In anticipation of our episode on Freud, we welcome your Freudian analysis of this extremely weird short about the value of springs, presented in MST3K-vision to make it tolerable.
This particular video is sort of "It's a Wonderful Life" made into a commercial about springs, and the fact that it was ever made is thoroughly astounding. What interest group would fund this? Who could be the possible audience? Why does it keep going on and on? The commentary makes this much more explicitly Faustian, and the latter portion of the movie depicts the life of many a philosophy doctoral student who can talk about nothing but, for instance, Hegel's take on the dynamic relations of substratum-specific components to create emergent phenomena within another substratum, thereby giving an account of apparent transcendece within a system that is basically enclosed, though only in its potentiality.
I've got a long history with Mystery Science Theater, and have recently been gorging myself on Rifftrax, its modern, Internet-only incarnation. At its height, MST3K struck me as a unique art form: free association theater, a kind of basic exploration of humor where the jokes came so fast that not all of them had to be jokes at all, where a commented continuation of one of the lines spoken on screen pulls the whole stream, instantly but only for a moment, along a different interpretive track.
The MST3K writers' room was packed with far too many people, watching the movie in multiple passes, and additional writers would watch independently and mail in more jokes, so that every little space was filled with some association (that presumably in many cases competed with other jokes to get there), and you had to listen very carefully to get it all, even stopping and rewinding to try to decipher that one quickly muttered comment. I seldom went so far as to look up the references that I didn't get, though an episode guide was released at one point that explained many of the these. For me, not getting a joke was a challenge to my cultural literacy; one had to go watch the older movies or whatever to earn the right to laugh.
A recall a friend making fun of my watching this back in college, saying that it was like having substitute friends to watch a movie with, but this didn't ring true, and not just because there's no way actual friends would be talking that much during any movie, and if they did the results would be pathetic (a recent episode of the sit-com "Community" addressed this). No, it's because a well-done MST3K episode was an autopsy of the film, and idiot movie-making conventions, and the associative scars left in our own brains by prolonged media exposure.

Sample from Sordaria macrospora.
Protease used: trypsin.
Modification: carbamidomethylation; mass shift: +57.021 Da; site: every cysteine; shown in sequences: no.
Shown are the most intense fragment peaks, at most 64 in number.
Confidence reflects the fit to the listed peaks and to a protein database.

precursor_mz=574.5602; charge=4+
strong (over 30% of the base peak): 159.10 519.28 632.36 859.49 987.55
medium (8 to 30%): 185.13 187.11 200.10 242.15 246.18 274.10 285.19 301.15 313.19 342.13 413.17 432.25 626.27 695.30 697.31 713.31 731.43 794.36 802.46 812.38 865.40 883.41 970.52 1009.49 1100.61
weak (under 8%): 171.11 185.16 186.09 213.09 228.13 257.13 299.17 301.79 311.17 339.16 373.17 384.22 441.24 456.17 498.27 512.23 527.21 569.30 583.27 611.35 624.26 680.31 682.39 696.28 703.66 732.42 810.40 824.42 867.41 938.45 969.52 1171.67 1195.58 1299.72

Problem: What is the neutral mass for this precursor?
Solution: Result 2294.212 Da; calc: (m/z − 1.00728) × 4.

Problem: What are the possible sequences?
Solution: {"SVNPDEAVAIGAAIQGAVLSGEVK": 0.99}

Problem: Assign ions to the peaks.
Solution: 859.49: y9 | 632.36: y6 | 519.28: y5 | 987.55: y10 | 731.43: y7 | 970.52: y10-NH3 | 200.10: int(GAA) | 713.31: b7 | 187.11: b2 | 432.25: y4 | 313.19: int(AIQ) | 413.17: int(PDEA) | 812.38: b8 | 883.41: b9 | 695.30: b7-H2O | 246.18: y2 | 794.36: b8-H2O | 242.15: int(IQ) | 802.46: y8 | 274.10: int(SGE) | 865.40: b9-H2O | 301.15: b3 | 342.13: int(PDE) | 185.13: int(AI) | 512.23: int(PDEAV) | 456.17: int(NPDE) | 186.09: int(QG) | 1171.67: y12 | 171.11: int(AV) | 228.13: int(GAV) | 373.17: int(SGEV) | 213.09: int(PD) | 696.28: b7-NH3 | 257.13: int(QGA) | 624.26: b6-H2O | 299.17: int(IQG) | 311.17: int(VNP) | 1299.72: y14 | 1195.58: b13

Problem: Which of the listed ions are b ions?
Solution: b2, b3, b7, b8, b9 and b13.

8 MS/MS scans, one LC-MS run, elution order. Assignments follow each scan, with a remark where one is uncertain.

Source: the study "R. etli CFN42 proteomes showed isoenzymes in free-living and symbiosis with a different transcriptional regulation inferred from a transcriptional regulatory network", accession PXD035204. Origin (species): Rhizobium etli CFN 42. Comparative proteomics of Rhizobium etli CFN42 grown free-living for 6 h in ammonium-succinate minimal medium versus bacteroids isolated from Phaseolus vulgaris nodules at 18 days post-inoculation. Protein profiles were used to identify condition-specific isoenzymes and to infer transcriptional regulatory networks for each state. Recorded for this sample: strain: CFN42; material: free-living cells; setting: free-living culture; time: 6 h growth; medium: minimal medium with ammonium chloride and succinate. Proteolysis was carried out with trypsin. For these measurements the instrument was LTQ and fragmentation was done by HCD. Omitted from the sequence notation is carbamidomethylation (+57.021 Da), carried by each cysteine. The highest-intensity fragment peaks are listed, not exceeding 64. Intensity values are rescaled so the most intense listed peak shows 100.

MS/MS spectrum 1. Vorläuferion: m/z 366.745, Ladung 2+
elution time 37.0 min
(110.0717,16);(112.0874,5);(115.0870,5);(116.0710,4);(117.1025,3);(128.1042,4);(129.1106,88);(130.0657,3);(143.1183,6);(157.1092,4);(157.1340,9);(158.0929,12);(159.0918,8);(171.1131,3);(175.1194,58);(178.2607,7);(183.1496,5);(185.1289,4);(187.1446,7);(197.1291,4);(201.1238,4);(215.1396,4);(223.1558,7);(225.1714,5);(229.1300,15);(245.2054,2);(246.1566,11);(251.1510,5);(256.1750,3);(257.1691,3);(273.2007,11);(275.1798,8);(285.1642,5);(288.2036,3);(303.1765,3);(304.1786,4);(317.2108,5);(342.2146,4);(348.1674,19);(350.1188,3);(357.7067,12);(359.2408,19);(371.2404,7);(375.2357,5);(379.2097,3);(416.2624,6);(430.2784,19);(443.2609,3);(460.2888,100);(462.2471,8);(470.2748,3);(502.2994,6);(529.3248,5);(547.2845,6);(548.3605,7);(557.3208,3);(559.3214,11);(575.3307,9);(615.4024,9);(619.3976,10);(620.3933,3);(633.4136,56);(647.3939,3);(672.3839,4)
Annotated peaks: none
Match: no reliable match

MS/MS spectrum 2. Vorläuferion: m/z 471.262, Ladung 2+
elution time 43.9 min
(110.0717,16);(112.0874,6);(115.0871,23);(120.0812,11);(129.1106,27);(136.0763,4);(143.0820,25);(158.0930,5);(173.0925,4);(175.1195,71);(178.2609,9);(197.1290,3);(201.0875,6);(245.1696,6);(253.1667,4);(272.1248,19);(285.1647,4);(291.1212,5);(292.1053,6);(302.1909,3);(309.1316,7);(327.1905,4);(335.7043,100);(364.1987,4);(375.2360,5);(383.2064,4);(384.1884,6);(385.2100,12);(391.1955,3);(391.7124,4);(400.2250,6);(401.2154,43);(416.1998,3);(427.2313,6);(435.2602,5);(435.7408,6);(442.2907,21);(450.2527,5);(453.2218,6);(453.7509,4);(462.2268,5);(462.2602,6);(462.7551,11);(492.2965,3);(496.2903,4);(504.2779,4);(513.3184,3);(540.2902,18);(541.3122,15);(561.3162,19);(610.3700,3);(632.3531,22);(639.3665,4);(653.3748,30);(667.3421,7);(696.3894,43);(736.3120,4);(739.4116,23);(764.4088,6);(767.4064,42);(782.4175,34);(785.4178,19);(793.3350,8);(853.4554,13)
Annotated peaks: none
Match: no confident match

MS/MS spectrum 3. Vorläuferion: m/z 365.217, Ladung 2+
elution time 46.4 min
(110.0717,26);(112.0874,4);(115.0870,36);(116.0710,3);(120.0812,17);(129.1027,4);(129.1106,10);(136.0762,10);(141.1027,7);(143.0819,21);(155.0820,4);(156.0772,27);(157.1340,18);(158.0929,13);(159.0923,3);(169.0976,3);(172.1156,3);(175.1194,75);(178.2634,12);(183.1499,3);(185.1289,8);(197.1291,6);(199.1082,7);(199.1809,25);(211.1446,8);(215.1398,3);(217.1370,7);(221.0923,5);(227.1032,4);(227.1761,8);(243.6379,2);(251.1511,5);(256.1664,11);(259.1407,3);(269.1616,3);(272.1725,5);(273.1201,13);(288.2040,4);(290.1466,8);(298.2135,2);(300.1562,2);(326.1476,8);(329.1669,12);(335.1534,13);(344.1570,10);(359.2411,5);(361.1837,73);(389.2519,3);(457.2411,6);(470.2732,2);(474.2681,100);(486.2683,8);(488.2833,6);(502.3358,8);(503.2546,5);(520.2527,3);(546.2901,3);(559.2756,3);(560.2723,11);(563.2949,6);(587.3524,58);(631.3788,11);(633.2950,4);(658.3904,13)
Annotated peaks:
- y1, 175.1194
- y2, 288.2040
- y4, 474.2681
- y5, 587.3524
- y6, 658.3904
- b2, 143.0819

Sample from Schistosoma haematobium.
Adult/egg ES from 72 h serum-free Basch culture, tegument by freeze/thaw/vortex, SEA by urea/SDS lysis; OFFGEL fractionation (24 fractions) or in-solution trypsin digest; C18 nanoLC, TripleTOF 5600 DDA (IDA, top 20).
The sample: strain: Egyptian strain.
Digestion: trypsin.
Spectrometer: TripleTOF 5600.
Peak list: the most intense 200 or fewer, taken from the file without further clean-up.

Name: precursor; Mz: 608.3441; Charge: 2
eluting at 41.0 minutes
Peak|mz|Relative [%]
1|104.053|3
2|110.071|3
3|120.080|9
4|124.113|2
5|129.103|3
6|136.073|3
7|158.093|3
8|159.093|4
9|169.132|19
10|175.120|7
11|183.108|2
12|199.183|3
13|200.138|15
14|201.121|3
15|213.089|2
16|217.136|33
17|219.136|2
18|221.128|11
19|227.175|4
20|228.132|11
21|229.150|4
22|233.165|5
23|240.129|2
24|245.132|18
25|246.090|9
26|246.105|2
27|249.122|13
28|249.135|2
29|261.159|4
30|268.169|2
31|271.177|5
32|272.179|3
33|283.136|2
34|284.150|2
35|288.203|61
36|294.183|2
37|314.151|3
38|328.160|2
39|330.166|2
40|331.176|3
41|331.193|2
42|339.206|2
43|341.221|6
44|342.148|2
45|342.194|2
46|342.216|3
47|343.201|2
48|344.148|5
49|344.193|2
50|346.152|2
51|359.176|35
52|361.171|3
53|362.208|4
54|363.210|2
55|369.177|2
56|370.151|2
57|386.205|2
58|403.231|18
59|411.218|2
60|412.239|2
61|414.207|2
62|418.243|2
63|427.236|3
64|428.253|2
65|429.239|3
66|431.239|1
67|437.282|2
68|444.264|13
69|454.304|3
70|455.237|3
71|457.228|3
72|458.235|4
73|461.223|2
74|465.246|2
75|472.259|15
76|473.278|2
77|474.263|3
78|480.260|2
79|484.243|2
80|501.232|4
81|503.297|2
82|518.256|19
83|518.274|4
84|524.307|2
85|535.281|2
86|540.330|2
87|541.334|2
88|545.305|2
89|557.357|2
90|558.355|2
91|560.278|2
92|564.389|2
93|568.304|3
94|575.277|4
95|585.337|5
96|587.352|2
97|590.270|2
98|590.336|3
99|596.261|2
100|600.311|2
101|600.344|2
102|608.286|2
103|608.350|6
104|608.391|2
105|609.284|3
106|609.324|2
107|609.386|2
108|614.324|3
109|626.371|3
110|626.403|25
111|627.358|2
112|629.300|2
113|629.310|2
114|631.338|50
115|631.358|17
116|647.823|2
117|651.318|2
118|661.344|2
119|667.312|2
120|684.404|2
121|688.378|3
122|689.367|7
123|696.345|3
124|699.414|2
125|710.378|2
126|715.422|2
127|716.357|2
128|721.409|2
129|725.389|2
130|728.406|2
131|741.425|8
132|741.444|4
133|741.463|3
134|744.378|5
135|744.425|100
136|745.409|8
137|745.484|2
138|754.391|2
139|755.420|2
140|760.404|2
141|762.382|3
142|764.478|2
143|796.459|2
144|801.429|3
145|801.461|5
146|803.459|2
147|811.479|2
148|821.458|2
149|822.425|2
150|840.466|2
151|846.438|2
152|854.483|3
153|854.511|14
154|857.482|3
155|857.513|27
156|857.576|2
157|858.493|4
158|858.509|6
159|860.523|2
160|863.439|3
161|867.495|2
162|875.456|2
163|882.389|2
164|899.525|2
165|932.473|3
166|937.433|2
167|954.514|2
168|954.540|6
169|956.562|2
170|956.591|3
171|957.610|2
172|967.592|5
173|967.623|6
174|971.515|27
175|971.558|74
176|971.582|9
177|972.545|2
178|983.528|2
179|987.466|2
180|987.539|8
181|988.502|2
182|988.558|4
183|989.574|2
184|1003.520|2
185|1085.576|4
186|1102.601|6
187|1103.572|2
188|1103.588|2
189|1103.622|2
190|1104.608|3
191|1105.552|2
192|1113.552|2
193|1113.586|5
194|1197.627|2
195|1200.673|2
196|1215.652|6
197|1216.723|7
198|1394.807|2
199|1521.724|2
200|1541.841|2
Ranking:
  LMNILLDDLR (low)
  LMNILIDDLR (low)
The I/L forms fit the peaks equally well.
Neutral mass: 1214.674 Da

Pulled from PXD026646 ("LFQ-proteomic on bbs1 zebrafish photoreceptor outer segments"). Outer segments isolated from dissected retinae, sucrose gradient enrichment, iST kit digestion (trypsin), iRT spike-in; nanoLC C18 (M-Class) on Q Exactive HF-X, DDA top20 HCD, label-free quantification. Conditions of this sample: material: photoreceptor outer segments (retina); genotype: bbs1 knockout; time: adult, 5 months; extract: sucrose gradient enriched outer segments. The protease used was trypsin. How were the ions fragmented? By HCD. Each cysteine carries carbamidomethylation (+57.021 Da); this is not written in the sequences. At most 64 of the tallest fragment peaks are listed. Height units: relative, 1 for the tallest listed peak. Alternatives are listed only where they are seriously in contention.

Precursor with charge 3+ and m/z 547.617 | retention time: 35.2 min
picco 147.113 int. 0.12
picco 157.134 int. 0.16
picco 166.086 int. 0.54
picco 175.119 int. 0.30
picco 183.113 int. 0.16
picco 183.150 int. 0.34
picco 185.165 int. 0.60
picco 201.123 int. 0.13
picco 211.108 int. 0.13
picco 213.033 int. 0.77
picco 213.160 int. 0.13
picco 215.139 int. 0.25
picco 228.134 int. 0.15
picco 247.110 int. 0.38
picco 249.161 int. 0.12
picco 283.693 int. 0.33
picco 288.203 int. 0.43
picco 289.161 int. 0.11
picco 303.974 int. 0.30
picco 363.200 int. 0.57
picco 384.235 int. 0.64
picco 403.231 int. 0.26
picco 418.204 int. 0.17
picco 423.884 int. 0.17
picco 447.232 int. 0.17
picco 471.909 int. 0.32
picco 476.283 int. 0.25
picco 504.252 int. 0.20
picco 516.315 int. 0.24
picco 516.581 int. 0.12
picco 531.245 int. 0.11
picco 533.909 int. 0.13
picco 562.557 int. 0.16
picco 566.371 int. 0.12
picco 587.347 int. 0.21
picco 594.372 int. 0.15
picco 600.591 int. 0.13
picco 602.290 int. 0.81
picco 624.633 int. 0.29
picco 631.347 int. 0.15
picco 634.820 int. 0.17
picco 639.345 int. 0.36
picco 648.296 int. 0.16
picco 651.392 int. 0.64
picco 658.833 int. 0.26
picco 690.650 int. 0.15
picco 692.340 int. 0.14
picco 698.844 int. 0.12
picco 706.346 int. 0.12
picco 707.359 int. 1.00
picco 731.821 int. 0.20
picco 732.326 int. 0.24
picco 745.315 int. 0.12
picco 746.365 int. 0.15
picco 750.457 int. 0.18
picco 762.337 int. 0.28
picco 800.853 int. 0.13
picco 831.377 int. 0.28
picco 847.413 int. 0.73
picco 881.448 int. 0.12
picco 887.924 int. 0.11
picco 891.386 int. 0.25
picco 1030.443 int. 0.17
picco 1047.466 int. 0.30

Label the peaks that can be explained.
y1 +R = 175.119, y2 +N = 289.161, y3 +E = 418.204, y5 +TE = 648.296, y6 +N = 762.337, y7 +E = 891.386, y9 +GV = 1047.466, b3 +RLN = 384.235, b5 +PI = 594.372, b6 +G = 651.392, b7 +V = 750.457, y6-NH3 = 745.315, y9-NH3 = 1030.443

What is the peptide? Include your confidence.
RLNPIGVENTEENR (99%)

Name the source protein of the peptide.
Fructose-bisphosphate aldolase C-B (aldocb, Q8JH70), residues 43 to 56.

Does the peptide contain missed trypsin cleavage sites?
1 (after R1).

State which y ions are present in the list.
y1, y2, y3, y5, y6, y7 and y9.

For a more recent example, here's a sample of the Rifftrax from The Happening:
This is actually a film that I didn't mind so much; M. Night's moods and music make his films enjoyable to me even when they don't make much sense. A successful riff doesn't require, however, that you hate the film (as a challenge to themselves, they even did Casablanca). Now, Rifftrax doesn't have the same frantic, over-packed quality that I loved about MST3K. It says something about the attempted status of MST3K as art that its original creator Joel Hodgson got burned out on the whole thing a few seasons in--though now he has a limited effort along the same lines as Rifftrax, Cinematic Titanic, which I've yet to check out, largely for economic reasons (CT requires you to purchase the DVDs, whereas Rifftrax are sold in audio form over the Internet or with older films available for rental through Netflix and other sources).
The big difference between MST3K and Rifftrax is that Rifftrax covers current Hollywood blockbusters, so the idea (with most of them) is to enjoy the movie in itself, then enjoy the merciless skewering. I've found that the latter doesn't ruin my ability to subsequently enjoy the movie on its own, and frankly, mocking your idols is good. MST3K typically covered movies that were so boring and awful that you could never ever stand to sit through them unadorned (Red Zone: Cuba is one that immediately comes to my mind).
Now, when I recently showed my lawyer sister a recent Rifftrax short on keeping your room clean, she remarked that this would be she could see herself watching this kind of thing if she had A LOT of time to waste. But then again, the philosopher is often referred to as someone who stops and takes his time, unpressed by practical need, exploring the issue for as long as it takes. This is not to say that after watching 10 shorts in a row about safety, hygiene, nutrition, and elementary education that you won't feel a bit of sameness. Anyway, laughter, too, can be exhausting.